Reply to: Message 9 by Sour
08-01-2007 2:11 PM


Don’t feel guilty if you don’t know what you want to do with your
life…the most interesting people I know didn’t know at 22 what they
wanted to do with their lives, some of the most interesting 40 year
olds I know still don’t.

As a 41 y.o. who spent 15 years in NYC as an artist and who is currently pursuing a PhD in Biochemistry, I gotta agree with ole Baz.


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Chiroptera
Member
Posts: 6531
From: Oklahoma
Joined: 09-28-2003


Message 13 of 32 (413839)
08-01-2007 3:05 PM
Reply to: Message 1 by taylor_31
07-31-2007 10:42 PM


Heh. I double majored in physics and math in college because that was what interested me. I really didn't give a career much thought -- just majored in what I felt was interesting.

Then I did some graduate work in physics. That's when I decided that I really didn't have the aptitude for doing science as a career.

A stint in the Peace Corps made me realize that I wanted to be a teacher, and I decided that I wanted to be a high school math teacher. I went back to graduate school to bone up my math credentials.

While there, I considered a career in mathematical research, but decided it really wasn't for me, so I decided to become a college math teacher instead.

Right now I pretty much have the job I feel is right for me.

So, in a nutshell, this is what I did. I studied what I was interested in while in college. I didn't shut out any possibilies, and I changed my path a couple of times as I went through life.

Might not work for other people -- I only started my current career a few years ago at the age of 41. If you're not worried about getting a late start in life, then don't worry about taking a few different paths and making a few major changes along the way.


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Legend
Member (Idle past 3115 days)
Posts: 1226
From: Wales, UK
Joined: 05-07-2004


Message 14 of 32 (413860)
08-01-2007 4:18 PM
Reply to: Message 1 by taylor_31
07-31-2007 10:42 PM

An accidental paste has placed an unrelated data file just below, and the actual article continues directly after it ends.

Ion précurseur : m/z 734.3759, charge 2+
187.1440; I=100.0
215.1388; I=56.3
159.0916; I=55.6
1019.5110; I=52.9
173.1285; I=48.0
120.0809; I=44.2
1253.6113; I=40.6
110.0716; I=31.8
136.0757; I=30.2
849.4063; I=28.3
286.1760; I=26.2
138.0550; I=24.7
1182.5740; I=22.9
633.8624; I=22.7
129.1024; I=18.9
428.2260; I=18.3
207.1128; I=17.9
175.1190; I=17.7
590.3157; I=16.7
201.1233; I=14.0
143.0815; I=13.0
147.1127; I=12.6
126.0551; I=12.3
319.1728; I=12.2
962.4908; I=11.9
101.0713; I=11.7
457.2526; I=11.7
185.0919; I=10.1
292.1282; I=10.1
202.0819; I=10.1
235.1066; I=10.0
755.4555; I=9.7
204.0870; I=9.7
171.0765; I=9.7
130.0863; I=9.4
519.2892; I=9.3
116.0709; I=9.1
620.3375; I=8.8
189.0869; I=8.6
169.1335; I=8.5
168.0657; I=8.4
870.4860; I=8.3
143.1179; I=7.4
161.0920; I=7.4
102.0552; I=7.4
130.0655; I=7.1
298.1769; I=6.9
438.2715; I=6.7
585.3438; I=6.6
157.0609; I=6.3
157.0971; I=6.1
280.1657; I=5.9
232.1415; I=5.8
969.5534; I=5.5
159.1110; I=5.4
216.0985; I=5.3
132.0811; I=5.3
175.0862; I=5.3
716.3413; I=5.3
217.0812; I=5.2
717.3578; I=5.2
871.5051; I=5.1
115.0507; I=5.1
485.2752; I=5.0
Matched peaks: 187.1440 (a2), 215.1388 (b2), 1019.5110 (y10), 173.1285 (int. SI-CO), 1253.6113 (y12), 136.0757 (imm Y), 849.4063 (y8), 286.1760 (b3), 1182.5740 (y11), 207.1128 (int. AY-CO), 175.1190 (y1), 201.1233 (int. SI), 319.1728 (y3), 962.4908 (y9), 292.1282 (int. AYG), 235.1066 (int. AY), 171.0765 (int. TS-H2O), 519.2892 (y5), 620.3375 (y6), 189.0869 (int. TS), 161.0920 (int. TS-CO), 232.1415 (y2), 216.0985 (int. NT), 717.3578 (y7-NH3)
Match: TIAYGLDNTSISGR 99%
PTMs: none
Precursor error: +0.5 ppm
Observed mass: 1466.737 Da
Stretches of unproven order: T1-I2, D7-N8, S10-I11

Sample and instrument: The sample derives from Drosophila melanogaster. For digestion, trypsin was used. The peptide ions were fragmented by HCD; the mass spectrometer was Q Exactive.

quote:
So how did you discover what to do for a living?

Jesus came to me in a dream on the road to Cirencester. He asked me to go and spread his message to the world. I said "what about the other twelve, I thought you asked them the same thing too, did you forget?" So he got mad and turned me into a lobster. And that's what I've been ever since.

No, seriously now, don't fret over it. At your age you have neither the experience, nor the self-awareness to make such decisions - god knows I hadn't! Have a stab at the things you enjoy doing and if you find something you're good at , hey presto! decision made. If it doesn't work out then try then next thing on the list.

If you find something you're both good at and enjoy doing then you'll know you made the right decision. If you don't, at least you'll know you tried.


"In life, you have to face that some days you'll be the bug and some days you'll be the windscreen."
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taylor_31
Member (Idle past 4032 days)
Posts: 86
From: Oklahoma!
Joined: 05-14-2007


Message 15 of 32 (413872)
08-01-2007 5:15 PM


Doddy writes:

Just imagine a future where you can learn a language by downloading it into your head

That's really interesting; it sounds like The Matrix. I wonder if that technology would mean the end of school?

brennakimi writes:

between that semester and my first semester of graduate school, i decided i wanted to work in genocide

That sounds very interesting, and I'm glad that you found what you wanted to do. Do you research genocide, like a history professor? Or do you help countries to recover from genocide?

Jazzns writes:

I wanted to be a musician because music was what I enjoyed to do the most. When I tried to do it professionally though, it became a job and I lost all the reasons for why I enjoyed it in the first place.

This was similar to my experience: After twelve years of intense piano studies, including a long stint with a university professor, I recently decided that I didn't want to go into music. Needless to say, my mom was furious. ;) Now that I've stopped officially preparing for a professional music career, I can play whatever I want to play; I've found that that is far more musically rewarding.

I think that everybody has various subjects that they're interested in, but most subjects are pretty superficial; they eventually grow boring over time. Those select few subjects that don't become boring, even after years of work, are the best areas around which to build a career. My goal, then, is to weed out those subjects that are superficial, and to focus on the subjects that can last a lifetime.

Stile writes:

Figure out what you want, and gear your lifestyle choices along those lines

Yeah, I'll try. It can't be that hard; it seems that everybody pays the bills somehow. For me personally, I'd like to accomplish two things: to pick something I love to do, and to be very good at what I do. If I can manage that, I'll be happy with life.